Epilogue: Exiting Procedures–Journeying from Jerusalem

We rushed back to our little apartment in Nachlaot. We had an hour to finish packing and pray isha. Our landlord triple-booked us–we were moving out at 7:30, and the house cleaners and new residents were moving in.

We have a lot of bags…for three people, each of us basically has two pieces of luggage to check in, and based on the souvenirs and gifts, I can’t lift a one of them. Hassan has to take five big bags of luggage downstairs. He makes a prayer. We are already so tired from running around the Old City, with the stress of leaving the apartment on time. Hassan makes a prayer for Allah to give him strength and support in carrying the luggage on his own down two flights of stairs.

It’s 7:15 p.m. Knocks on the door. Two big burly men are at the door. It’s the new residents. They’re from Florida and don’t know anyone in all of Palestine or Israel. They don’t speak Arabic or Hebrew. They are taking a vacation. What in the world were they thinking? The new residents are two couples. Hassan, Noora, and I barely fit in this one bedroom apartment ourselves. Allah help them. Will they help us remove ourselves from this apartment? They did. Prayers answered.

As the two men help Hassan, Hassan gives them all the tips we’ve learned from the past three weeks. Today is the Sabbath and they are hungry. Everything in West Jerusalem is closed on the Sabbath. They will have to find a taxi. We have some leftovers in the fridge, but its not enough to feed four people. Allah help them!

7:20 p.m. Two more knocks on the door. What?!? Who’s knocking now? Hassan is downstairs with the men still moving luggage. I look out the peephole. It’s a woman and a younger-looking boy. Based on their looks, I open the door. They are speaking to me in Hebrew. I tell them I don’t speak Hebrew.  They don’t speak English. I hear them murmuring to themselves, trying to figure out what to say in a language I understand…they speak Russian! Hey! I speak Russian! I find out it’s the cleaning crew. I tell them about where I left the used towels and sheets and how I basically did their job already. They are relieved. Again, our landlord triple-booked the apartment. Good grief!

7:29 p.m. We’re in our car pulling away. Goodbye, Nachlaot. We might do some sightseeing to see you next time…but I don’t think we’ll stay again. No offense.

The hour long drive to Tel Aviv, I’m sorry, Palestinians are telling me to call it Lid (written as Lod). We’re clear of checkpoints until we reach the airport’s terminal. To our right, we see two Palestinians inside with their luggage being searched. Their cars are being stripped, wanded, and checked for bombs. Nothing is spared. The hood is up, the trunk is open, the car doors are open. Now what does this mean for us?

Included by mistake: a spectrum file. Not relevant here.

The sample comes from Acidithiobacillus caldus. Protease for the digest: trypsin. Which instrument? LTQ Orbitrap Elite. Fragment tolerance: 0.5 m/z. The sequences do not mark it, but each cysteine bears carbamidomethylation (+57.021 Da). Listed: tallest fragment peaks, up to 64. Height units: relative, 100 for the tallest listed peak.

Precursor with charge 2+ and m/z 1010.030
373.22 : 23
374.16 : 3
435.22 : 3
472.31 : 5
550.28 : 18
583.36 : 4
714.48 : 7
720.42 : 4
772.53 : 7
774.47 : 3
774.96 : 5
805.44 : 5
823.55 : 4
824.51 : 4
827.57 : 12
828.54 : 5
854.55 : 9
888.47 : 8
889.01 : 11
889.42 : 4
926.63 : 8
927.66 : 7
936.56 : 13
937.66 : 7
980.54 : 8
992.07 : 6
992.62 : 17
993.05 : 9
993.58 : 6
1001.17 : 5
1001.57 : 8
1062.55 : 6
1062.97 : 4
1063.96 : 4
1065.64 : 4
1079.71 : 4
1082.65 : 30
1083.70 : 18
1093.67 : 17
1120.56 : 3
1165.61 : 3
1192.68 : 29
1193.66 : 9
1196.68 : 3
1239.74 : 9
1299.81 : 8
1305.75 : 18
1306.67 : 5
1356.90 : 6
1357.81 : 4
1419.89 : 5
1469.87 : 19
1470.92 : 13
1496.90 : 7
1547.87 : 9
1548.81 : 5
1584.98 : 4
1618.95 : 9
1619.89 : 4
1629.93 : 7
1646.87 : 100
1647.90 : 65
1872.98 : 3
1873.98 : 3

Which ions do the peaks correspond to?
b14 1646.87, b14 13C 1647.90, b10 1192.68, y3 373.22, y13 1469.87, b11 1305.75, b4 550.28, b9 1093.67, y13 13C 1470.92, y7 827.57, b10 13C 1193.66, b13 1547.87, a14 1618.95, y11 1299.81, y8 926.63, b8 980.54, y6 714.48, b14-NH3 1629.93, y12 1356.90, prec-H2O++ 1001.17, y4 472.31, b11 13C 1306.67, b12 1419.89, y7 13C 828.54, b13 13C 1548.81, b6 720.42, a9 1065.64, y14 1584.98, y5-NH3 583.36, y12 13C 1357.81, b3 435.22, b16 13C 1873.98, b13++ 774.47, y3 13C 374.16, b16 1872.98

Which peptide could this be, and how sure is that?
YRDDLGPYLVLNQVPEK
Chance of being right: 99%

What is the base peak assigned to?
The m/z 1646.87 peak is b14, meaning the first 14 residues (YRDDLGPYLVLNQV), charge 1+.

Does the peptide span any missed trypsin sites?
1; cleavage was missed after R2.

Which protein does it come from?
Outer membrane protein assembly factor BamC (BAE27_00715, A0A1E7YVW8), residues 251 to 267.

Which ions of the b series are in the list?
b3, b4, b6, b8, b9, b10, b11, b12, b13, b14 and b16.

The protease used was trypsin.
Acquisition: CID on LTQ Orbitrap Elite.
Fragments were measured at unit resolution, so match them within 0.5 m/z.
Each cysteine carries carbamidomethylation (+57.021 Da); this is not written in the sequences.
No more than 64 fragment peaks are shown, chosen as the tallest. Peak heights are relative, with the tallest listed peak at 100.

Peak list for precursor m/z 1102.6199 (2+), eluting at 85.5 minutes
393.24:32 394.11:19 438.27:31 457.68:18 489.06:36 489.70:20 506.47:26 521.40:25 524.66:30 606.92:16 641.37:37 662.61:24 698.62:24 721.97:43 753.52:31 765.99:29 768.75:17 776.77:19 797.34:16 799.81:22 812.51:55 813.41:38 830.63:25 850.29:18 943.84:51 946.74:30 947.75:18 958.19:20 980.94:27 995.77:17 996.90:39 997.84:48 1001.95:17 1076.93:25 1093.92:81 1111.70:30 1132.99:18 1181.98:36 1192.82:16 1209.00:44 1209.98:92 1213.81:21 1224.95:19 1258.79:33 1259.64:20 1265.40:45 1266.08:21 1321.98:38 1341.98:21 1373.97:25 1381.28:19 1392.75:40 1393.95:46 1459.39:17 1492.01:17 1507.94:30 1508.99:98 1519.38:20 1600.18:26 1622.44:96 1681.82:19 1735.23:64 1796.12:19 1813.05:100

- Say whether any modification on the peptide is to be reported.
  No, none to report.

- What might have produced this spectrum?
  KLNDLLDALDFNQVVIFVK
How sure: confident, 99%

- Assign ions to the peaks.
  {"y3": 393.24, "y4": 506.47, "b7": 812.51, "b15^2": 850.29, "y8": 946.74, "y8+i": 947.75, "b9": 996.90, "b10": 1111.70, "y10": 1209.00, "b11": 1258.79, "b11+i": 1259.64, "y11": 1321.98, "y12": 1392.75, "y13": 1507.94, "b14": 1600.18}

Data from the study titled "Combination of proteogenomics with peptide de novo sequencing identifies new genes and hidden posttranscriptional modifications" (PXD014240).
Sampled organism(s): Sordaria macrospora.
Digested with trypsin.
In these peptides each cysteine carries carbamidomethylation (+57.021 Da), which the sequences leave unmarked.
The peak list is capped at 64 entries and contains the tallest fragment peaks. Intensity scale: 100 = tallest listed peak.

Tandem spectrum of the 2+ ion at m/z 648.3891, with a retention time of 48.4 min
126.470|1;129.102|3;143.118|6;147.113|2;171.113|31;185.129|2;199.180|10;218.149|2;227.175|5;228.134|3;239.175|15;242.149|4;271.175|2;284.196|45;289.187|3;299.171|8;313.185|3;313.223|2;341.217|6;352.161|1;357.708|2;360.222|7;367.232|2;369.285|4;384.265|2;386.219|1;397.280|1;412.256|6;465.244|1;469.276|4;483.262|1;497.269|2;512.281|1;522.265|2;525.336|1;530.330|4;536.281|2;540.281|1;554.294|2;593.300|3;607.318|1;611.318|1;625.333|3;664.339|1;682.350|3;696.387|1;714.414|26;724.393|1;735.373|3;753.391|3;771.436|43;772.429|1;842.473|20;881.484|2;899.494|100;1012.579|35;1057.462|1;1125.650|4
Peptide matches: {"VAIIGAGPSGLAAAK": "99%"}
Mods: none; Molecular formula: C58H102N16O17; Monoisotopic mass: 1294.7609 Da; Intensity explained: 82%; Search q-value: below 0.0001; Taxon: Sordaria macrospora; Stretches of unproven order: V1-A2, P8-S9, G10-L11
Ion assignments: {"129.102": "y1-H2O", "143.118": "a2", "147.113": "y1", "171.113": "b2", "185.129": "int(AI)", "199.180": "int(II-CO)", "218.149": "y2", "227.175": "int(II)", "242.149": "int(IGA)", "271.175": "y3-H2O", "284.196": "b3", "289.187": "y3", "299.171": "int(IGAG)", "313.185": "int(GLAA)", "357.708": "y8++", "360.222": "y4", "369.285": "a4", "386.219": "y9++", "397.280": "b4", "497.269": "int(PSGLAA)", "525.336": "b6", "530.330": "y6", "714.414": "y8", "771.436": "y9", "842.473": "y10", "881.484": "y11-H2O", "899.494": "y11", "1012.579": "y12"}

The security guard flags us over upon seeing our Muslim identities. Other cars that have a blue pass designating their Israeli citizenship are waved through with no problem. We are questioned.

What is your relationship with the people in the car, sir?

This is my wife and my fifteen month old daughter.

But your wife, she doesn’t share your last name?

Gosh people! To live in a country full of Muslims, you should school up! Plus, I always see you security officers checking details on a computer. Can’t you look back to our entrance to this country and see that they asked the same thing?!

Okay, sir. We’re going to need your car keys and cell phone.

Oh no, I’ve heard horror stories about cell phones being taken, checked, and bugged, and I’ve been blogging whatever in the world I want to stay in cyberspace. Will they delete my most precious posts?

Thankfully, Hassan is a quick thinker. “I don’t have a cell phone. Well, actually, I do. But I didn’t use it here. It’s packed in my luggage. I rented an Israeli cell phone here to use but returned it as we are flying out today.”

“Okay!” the guard disappears in the back with the car keys. Okay?! We’ve never received a simple okay. Well, okay is good by me. The man never asked for my cell phone…..hee hee hee.

Sitting by the road, watching other cars go by and waiting for the official word, I start to think…after we spent our time and energy packing up all our goodies, are we going to have to unload these humungous monsters of luggage and unpack them? Will we have to wake up our 15 month old daughter who has been sleep-deprived today to assure Israel of their security from us?

The security guard comes back. “Okay, you may go.”

What!?! What’s with all the scare tactics?! Hassan tells him we need to go through a certain closed gate to return our rental car. “Okay”, he responds, but he forgets to open the gate. We tell another soldier–he takes our word. “Okay”, and just like that, he opens the gate.